The Articles of Agreement that created the IMF and govern its operations were adopted at the United Nations Monetary and Financial Conference in Bretton Woods, New Hampshire, on July 22, 1944, and entered into force on December 27, 1945.3 Article I sets out the mandate of the IMF as follows:

  • To promote international monetary cooperation through a permanent institution which provides the machinery for consultation and collaboration on international monetary problems;

  • To facilitate the expansion and balanced growth of international trade, and to contribute thereby to the promotion and maintenance of high levels of employment and real income and to the development of the productive resources of all members as primary objectives of economic policy;

  • To promote exchange stability, to maintain orderly exchange arrangements among members, and to avoid competitive exchange depreciation;

  • To assist in the establishment of a multilateral system of payments in respect of current transactions between members and in the elimination of foreign exchange restrictions which hamper the growth of world trade;

  • To give confidence to members by making the general resources of the IMF temporarily available to them under adequate safeguards, thus providing them with opportunity to correct maladjustments in their balance of payments without resorting to measures destructive of national or international prosperity; and

  • To shorten the duration and lessen the degree of disequilibrium in the international balances of payments of members.

This mandate gives the IMF its unique character as an international monetary institution, with broad oversight responsibilities for the orderly functioning and development of the international monetary and financial system.


The IMF pursues the various facets of its mandate in a number of ways. These are summarized below, and described more detail in later chapters.

Surveillance over Members’ Economic Policies

In becoming members of the IMF, countries agree to pursue economic policies that are consistent with the objectives of the IMF. The Articles of Agreement confer on the IMF the legal authority to oversee compliance by members with this obligation, making the IMF “the only organization that has a mandate to examine on a regular basis the economic circumstances of virtually every country in the world.”4

Financing Temporary Balance of Payments Needs

The Articles of Agreement enable the IMF to lend to member countries that have a balance of payments need to provide temporary respite and enable countries to put in place orderly corrective measures and avoid a disorderly adjustment of the external imbalance. Such lending is usually undertaken in the context of an economic adjustment program implemented by the borrowing country to correct the balance of payments difficulties, which also safeguards IMF resources. In addition to providing direct financing to its member countries, the IMF plays an important catalytic role in helping member countries to mobilize external financing for their balance of payments needs.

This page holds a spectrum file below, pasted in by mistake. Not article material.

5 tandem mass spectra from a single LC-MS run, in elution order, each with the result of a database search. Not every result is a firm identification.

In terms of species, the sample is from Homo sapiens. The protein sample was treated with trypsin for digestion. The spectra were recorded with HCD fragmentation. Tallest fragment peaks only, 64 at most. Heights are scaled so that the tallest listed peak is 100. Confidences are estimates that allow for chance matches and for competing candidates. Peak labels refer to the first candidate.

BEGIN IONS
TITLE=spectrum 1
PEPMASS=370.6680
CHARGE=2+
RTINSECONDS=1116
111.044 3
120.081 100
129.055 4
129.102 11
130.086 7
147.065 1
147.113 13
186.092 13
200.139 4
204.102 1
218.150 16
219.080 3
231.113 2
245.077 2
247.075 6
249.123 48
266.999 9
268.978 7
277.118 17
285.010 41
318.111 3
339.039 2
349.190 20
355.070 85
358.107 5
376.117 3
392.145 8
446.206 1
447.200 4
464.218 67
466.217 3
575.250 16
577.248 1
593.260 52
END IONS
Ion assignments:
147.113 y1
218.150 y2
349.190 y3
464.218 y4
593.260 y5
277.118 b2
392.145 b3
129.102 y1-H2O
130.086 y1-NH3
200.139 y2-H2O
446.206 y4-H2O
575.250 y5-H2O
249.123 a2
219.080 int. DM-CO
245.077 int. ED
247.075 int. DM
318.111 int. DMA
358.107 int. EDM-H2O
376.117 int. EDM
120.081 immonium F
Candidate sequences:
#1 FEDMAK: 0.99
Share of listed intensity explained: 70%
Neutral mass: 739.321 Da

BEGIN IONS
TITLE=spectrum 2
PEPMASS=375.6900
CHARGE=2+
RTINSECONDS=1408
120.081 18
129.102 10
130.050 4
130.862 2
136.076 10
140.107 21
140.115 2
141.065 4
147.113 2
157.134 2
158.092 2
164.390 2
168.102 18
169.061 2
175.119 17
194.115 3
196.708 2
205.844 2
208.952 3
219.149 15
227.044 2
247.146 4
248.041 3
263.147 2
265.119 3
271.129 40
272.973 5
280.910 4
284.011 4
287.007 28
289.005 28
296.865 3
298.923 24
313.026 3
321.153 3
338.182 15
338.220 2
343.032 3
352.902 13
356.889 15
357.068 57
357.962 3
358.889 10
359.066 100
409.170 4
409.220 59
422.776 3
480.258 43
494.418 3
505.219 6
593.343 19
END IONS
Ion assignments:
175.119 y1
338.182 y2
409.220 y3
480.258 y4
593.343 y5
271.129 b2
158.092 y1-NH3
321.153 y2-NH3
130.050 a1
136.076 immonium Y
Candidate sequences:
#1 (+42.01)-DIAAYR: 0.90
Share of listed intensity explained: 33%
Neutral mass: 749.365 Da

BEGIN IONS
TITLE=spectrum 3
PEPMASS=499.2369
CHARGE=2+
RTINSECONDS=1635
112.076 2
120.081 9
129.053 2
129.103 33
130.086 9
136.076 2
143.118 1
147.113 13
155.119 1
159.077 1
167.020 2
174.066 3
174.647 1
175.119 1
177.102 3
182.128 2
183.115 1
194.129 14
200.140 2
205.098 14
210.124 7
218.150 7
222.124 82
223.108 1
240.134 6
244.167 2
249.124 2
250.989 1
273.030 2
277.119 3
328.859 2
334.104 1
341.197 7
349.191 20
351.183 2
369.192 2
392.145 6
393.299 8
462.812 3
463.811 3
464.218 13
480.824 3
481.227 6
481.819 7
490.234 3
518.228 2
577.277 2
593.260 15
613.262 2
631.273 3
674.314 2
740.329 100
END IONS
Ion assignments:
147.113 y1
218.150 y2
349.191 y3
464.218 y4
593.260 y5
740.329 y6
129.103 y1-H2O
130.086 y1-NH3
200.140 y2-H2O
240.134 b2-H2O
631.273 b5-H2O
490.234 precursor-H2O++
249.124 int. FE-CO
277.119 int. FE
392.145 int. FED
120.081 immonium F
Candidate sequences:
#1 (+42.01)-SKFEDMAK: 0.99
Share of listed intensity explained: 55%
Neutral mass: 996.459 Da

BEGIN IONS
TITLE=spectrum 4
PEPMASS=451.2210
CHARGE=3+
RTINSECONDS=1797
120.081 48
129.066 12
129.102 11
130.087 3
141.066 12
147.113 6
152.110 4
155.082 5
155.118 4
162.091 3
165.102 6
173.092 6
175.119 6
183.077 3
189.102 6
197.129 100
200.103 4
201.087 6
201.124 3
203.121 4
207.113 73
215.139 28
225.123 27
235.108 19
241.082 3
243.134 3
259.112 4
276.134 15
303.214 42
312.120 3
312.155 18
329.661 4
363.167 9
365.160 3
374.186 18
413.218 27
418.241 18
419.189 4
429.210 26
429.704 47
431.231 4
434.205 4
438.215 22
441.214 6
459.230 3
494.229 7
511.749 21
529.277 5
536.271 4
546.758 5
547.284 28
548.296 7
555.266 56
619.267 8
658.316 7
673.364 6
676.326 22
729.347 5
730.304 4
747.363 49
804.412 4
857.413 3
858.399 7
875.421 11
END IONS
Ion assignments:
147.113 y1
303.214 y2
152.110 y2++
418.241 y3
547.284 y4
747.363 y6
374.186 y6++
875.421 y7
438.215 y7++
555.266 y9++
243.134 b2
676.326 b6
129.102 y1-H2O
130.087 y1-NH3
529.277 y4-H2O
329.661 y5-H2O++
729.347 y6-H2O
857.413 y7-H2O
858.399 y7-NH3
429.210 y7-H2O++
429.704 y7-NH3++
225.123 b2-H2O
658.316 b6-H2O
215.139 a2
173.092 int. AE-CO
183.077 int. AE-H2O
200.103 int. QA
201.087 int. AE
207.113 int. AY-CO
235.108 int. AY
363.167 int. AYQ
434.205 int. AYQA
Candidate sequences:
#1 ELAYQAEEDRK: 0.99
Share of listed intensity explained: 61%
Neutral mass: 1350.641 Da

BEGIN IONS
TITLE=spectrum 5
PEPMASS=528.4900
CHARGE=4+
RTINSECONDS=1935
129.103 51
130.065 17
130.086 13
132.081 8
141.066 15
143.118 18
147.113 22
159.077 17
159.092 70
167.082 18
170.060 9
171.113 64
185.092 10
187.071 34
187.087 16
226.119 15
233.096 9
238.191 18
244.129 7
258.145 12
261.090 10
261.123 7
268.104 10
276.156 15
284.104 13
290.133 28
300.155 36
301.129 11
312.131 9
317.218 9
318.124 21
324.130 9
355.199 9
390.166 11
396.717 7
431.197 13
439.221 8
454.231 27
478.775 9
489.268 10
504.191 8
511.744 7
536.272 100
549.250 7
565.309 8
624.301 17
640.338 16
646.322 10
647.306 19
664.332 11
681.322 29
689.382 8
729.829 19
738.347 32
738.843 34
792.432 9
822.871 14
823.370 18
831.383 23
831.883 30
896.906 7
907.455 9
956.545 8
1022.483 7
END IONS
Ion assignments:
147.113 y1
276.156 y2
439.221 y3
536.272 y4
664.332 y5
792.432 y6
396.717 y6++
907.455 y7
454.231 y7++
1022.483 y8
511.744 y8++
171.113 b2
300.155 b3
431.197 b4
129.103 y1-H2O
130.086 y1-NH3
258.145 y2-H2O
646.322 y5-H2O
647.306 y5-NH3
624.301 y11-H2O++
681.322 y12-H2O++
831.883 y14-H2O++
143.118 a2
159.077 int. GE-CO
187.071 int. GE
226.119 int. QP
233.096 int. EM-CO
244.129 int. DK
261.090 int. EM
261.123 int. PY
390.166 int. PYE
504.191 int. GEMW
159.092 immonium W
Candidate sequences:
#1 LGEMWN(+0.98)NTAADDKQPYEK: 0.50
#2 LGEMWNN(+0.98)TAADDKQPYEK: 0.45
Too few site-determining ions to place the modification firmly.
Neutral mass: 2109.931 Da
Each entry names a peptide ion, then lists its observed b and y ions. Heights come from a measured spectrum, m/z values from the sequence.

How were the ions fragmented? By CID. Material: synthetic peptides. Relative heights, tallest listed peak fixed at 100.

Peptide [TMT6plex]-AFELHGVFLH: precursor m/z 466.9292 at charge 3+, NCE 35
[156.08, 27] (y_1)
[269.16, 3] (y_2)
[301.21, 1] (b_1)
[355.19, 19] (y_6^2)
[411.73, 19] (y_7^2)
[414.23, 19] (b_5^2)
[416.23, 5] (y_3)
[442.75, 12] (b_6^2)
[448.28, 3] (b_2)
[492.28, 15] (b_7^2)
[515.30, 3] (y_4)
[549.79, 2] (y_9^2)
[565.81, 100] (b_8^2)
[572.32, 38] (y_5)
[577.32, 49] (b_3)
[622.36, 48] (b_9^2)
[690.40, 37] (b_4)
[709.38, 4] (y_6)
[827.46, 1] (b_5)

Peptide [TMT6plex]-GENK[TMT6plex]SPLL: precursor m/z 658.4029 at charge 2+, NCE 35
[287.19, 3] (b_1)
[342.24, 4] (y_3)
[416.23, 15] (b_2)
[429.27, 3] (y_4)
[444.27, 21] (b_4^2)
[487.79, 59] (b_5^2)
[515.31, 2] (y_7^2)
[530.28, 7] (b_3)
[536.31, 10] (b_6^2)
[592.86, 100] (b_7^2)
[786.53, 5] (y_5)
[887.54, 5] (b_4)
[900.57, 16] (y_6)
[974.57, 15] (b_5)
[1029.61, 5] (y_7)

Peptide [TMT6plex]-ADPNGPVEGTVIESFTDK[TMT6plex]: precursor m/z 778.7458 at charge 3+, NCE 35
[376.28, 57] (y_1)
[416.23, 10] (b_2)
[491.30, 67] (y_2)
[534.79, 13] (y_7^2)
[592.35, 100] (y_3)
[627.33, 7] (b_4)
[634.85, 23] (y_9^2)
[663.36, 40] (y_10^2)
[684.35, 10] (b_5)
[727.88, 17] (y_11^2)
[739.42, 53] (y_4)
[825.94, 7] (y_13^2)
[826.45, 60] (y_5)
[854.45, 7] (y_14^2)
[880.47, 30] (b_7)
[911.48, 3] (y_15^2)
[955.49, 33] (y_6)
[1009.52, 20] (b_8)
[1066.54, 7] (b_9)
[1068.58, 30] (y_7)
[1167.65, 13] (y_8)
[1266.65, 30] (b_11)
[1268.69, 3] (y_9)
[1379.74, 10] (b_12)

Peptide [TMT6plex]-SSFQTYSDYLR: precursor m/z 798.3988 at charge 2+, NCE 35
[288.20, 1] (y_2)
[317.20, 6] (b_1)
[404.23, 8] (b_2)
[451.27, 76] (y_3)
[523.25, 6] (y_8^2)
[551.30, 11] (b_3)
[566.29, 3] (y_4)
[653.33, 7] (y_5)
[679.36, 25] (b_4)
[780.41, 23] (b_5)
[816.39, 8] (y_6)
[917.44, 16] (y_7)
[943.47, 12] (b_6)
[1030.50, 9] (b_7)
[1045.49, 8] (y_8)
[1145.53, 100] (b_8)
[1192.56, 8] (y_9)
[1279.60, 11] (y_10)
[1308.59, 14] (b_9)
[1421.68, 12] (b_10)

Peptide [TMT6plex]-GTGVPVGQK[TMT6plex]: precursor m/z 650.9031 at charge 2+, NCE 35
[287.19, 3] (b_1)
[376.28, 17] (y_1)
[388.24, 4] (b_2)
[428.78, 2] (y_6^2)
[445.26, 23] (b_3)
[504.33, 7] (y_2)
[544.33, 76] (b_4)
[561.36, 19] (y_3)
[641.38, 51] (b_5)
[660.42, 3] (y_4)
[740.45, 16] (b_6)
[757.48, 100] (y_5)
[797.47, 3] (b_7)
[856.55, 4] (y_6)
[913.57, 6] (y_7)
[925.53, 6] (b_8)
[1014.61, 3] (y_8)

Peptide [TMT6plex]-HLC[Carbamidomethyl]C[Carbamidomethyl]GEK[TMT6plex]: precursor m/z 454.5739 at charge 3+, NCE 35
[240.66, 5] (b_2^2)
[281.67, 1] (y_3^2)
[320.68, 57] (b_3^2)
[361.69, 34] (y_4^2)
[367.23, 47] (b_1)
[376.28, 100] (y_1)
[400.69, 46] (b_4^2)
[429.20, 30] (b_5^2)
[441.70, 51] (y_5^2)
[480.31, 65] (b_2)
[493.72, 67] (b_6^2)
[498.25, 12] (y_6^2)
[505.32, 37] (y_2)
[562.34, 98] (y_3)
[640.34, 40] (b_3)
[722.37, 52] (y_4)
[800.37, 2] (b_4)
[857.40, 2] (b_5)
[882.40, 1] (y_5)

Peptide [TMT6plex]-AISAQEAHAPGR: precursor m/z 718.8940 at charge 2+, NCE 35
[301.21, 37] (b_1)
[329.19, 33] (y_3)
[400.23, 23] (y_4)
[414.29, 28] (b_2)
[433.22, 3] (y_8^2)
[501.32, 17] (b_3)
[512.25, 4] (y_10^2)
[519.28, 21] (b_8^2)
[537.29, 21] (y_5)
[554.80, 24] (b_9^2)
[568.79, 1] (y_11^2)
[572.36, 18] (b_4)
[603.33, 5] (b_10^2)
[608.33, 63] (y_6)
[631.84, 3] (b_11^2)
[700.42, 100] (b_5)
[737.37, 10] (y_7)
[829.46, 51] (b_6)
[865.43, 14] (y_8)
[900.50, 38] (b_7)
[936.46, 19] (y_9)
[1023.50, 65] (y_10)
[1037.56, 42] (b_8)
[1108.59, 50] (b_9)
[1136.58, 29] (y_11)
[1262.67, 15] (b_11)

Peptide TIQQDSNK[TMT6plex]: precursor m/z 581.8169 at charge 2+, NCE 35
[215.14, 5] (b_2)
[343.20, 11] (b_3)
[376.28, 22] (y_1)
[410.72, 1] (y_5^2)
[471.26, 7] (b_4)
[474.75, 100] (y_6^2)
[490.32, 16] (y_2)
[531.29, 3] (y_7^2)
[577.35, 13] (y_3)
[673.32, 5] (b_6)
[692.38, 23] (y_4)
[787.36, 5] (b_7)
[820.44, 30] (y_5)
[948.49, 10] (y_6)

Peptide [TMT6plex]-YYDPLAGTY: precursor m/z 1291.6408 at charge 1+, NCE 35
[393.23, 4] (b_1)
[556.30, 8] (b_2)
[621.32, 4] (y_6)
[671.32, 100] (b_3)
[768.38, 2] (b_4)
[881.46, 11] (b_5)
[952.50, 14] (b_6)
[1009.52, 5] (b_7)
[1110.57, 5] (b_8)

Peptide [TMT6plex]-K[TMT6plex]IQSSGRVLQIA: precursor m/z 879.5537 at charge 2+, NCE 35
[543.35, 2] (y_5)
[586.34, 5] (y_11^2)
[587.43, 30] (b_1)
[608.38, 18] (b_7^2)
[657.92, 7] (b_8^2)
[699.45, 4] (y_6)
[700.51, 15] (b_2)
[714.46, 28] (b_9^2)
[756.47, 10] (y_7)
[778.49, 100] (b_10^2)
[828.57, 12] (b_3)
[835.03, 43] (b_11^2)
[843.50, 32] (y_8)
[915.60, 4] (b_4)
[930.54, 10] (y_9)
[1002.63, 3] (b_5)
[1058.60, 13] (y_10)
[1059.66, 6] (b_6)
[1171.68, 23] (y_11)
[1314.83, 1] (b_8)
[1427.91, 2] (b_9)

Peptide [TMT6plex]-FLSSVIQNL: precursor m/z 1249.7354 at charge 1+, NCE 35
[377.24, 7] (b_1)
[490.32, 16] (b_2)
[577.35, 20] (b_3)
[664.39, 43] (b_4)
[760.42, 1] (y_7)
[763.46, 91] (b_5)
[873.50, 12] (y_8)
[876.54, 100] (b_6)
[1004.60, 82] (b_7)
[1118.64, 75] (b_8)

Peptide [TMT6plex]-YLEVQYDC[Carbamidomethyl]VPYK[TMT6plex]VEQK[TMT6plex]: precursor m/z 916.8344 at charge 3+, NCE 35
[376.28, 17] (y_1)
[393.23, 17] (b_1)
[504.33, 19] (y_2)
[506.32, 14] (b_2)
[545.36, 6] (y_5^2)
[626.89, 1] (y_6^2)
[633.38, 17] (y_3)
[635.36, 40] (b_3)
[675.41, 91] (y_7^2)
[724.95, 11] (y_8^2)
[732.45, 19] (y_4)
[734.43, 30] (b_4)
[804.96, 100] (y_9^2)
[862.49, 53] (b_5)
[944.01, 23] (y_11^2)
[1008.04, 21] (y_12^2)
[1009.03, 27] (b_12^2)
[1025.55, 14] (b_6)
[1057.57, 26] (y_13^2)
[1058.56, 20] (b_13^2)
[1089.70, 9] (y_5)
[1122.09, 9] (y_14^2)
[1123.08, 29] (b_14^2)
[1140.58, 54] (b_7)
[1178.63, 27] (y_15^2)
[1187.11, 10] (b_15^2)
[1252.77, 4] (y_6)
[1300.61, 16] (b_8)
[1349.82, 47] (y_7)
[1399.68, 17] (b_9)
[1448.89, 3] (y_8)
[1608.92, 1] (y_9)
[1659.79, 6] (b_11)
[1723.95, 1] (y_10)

Combating Poverty in Low-Income Countries

The IMF provides concessional loans to low-income member countries to help support these countries’ efforts to eradicate poverty. In this venture, the IMF works closely with the World Bank and other development partners. In this area the IMF also plays a critical catalytic role to mobilize external financing and donor support for the countries’ balance of payments and development needs. The IMF also participates in two international initiatives to provide debt relief: the Heavily Indebted Poor Countries (HIPC) Initiative and the Multilateral Debt Relief Initiative (MDRI).

Mobilizing External Financing

IMF endorsement of a country’s policies serves as an important catalyst for mobilizing resources from bilateral and multilateral lenders and donors. They rely on an IMF endorsement of a country’s economic policies or might even require a formal IMF-supported economic program before committing or disbursing their own resources to that country or granting debt relief. IMF policy assessments and recommendations also provide important signals to investors and financial markets regarding a country’s economic future, and impact on investor and market confidence in the economy.

Strengthening the International Monetary System

The IMF is the central institution in the international monetary system. It serves as a forum for consultation and collaboration by members on international monetary and financial matters, and works with other multilateral institutions to devise international rules that would facilitate the prevention and orderly resolution of international economic problems.

Increasing the Global Supply of International Reserves

The IMF is authorized to issue an international reserve asset called the Special Drawing Right (SDR) if there is a global need to supplement existing reserve assets. These allocated SDRs are part of the net international reserves of members and can be exchanged for convertible currencies. They are not a claim on the IMF. The SDR is also the IMF’s unit of account for all financial transactions with members.

Building Capacity through Technical Assistance and Training

Technical assistance and training are provided in the core areas of IMF expertise to help member countries design economic policies and improve economic management capabilities, which in turn can help reduce the risk of policy failures and the countries’ resilience to shocks, and facilitating program design and implementation. These activities are particularly important in developing countries, where resources are scarce and institutions often weak.